List entry

List entry Summary

This building is listed under the Planning (Listed Buildings and Conservation Areas) Act 1990 as amended for its special architectural or historic interest.

Name: PENTONVILLE PRISON, A, B, C AND D WINGS, AND CHAPEL WING

List entry Number: 1195491

Location

PENTONVILLE PRISON, A, B, C AND D WINGS, AND CHAPEL WING, CALEDONIAN ROAD

The building may lie within the boundary of more than one authority.

County District District Type Parish
Greater London AuthorityIslingtonLondon Borough

National Park: Not applicable to this List entry.

Grade: II

Date first listed: 30-Sep-1994

Date of most recent amendment: Not applicable to this List entry.

Legacy System Information

The contents of this record have been generated from a legacy data system.

Legacy System: LBS

UID: 368620

Asset Groupings

This list entry does not comprise part of an Asset Grouping. Asset Groupings are not part of the official record but are added later for information.

List entry Description

Summary of Building

Legacy Record - This information may be included in the List Entry Details.

Reasons for Designation

Legacy Record - This information may be included in the List Entry Details.

History

Legacy Record - This information may be included in the List Entry Details.

Details

ISLINGTON

TQ3184NE CALEDONIAN ROAD 635-1/44/129 (East side) Pentonville Prison, A, B, C and D wings, and chapel wing

II

Prison. 1840-42. Designed by Colonel Joshua Jebb in association with William Crawford and Whitworth Russell; addition of 220 cells in 1867; the vaulted roof removed and a storey added 1871-90; alterations to windows, 1910-14; reroofing and other alterations in progress at the time of inspection. Brown brick, stone and stucco, roofs where visible of steel covered with PVC. The cell-blocks are four long wings which radiate north (A wing), north-east (B wing), south-east (C wing) and south (D wing) from the eastern end of the chapel wing. Chapel wing. Stucco and brick, roof obscured by parapet. Rusticated basement. The principal front faces west and has a central, segmental-arched window in the basement, formerly an entrance, with a flat-arched window either side; giant Doric order to three bays above, with outer antae and inner engaged columns, all blocked and the faces of the blocks faceted; round-arched windows between now blank; entablature and parapet much rebuilt. Returns have brick to half-basement and ground floor with segmental-arched windows, stucco above with four round-arched windows to the chapel with pilasters between, again blocked and faceted; entablature and parapet; late C20 additions to north return. A wing is of five storeys and 28 cells long; segmental-arched windows set back under a segmental arch; the gable end has a five-light window with mullions and transoms of stone, now rendered; the window is in two sections, the lower section flat-arched, the upper round-arched with radiating mullions; roof of PVC-coated steel. B wing is of four storeys over basement, and 37 cells long; the windows are variously flat-arched, segmental-arched, and segmental-arched set back under a segmental arch; the gable end has a five-light window as for A wing, with the lower section set into an apse-like parapeted and chamfered bay; roof of PVC-coated steel. C wing is of four storeys over basement, apart from a central section of 9 windows which was hit by a bomb in 1941 and rebuilt to three storeys in 1958 as the education block. The wing has 11 windows west of the edcuation block, and 15 east of it; the windows are variously flat-arched, segmental-arched, and segmental-arched set back under a segmental arch; the gable end has a five-light window as on B wing; roof of PVC-coated steel only where visible. D wing is of five storeys and 27 cells long; segmental-arched windows set back under a segmental arch; gable end has a five-light window as for A wing; roof of PVC-coated steel. INTERIOR: The original plan of the prison survives: the wings are top-lit atria with galleried cells down either side, converging in such a way that the central well of each wing can be viewed from a single point at the end of the chapel wing; other original features include the bracketed galleries (but not the stairs or handrails to the galleries except in A wing), the entrances to the cells in the form of a segmental arch set back under a segmental-arch, and many of the cell doors, though the latter are currently being replaced. Pentonville was the most influential example of prison architecture in the Victorian period. Known when it was built as the 'Model Prison', it embodied two principles whose influence extended up to about 1900: a radial plan for ease of supervision, which survives today; and the separate cell system, which aimed to reform prisoners by isolating them from each other; the separate cell system was first adopted on a large and thorough scale among British prisons at Pentonville. (Historians' file, English Heritage London Division).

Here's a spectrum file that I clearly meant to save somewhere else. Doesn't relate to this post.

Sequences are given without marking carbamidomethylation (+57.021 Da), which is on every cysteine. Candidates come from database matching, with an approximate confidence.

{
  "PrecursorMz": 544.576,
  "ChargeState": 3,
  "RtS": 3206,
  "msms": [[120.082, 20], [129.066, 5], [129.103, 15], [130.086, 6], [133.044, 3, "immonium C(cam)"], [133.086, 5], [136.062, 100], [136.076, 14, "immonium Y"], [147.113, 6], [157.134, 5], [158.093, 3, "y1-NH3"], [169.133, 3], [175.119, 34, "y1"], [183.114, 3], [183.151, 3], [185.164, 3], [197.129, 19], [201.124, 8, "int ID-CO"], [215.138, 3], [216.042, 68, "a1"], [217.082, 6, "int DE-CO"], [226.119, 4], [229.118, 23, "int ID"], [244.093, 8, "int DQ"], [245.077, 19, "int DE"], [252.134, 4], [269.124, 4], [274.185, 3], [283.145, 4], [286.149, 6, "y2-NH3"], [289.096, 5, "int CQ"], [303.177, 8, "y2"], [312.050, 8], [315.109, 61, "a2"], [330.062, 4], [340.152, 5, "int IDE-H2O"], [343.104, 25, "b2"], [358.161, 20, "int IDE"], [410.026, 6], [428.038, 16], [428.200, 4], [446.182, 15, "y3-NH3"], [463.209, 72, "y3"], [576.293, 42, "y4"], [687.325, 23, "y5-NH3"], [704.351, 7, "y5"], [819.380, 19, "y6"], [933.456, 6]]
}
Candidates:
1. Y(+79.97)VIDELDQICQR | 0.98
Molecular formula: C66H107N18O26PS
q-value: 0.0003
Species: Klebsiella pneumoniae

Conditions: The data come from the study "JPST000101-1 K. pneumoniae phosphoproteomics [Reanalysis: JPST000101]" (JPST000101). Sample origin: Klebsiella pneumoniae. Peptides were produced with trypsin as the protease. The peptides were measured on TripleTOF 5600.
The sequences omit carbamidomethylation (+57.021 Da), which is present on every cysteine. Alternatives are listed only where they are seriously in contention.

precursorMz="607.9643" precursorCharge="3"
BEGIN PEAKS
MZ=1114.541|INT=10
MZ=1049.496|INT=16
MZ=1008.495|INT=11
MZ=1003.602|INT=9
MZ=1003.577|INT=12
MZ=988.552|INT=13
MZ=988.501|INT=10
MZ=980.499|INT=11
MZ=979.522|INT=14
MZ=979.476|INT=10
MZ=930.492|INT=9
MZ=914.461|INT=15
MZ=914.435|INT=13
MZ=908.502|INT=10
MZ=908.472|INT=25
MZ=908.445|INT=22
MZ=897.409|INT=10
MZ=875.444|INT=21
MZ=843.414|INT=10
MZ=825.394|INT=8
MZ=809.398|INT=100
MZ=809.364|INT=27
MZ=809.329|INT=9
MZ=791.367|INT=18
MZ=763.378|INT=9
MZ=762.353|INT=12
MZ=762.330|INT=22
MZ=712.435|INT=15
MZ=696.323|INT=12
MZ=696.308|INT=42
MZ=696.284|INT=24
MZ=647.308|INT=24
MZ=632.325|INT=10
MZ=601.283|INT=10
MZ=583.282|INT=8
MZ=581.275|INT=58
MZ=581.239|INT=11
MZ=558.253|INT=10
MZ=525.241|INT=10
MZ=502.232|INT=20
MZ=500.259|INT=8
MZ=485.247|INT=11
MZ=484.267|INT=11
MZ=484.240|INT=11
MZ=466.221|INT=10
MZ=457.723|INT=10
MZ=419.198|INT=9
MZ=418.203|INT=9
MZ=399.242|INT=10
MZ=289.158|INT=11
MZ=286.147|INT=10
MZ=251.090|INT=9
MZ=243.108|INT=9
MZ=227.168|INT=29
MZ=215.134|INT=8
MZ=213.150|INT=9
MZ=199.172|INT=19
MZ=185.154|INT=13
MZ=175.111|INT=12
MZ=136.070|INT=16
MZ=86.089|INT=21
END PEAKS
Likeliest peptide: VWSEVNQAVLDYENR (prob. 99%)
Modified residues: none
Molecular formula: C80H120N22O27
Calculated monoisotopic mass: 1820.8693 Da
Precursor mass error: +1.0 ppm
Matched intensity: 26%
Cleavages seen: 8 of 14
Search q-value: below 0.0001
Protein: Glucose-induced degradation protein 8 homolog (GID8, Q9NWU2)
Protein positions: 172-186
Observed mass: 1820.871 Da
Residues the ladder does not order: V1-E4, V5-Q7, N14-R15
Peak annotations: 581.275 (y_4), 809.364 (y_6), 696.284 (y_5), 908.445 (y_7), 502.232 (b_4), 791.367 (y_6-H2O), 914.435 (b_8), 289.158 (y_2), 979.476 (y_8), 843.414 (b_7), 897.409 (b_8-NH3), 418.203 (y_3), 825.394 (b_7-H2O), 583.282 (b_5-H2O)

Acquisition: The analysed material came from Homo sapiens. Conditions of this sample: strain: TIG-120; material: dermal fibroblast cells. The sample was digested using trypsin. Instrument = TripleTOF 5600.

Listing NGR: TQ3069784574

Selected Sources

Legacy Record - This information may be included in the List Entry Details

National Grid Reference: TQ 30697 84574

Map


© Crown Copyright and database right 2014. All rights reserved. Ordnance Survey Licence number 100024900.
© British Crown and SeaZone Solutions Limited 2014. All rights reserved. Licence number 102006.006.

This copy shows the entry on 18-Dec-2014 at 10:25:09.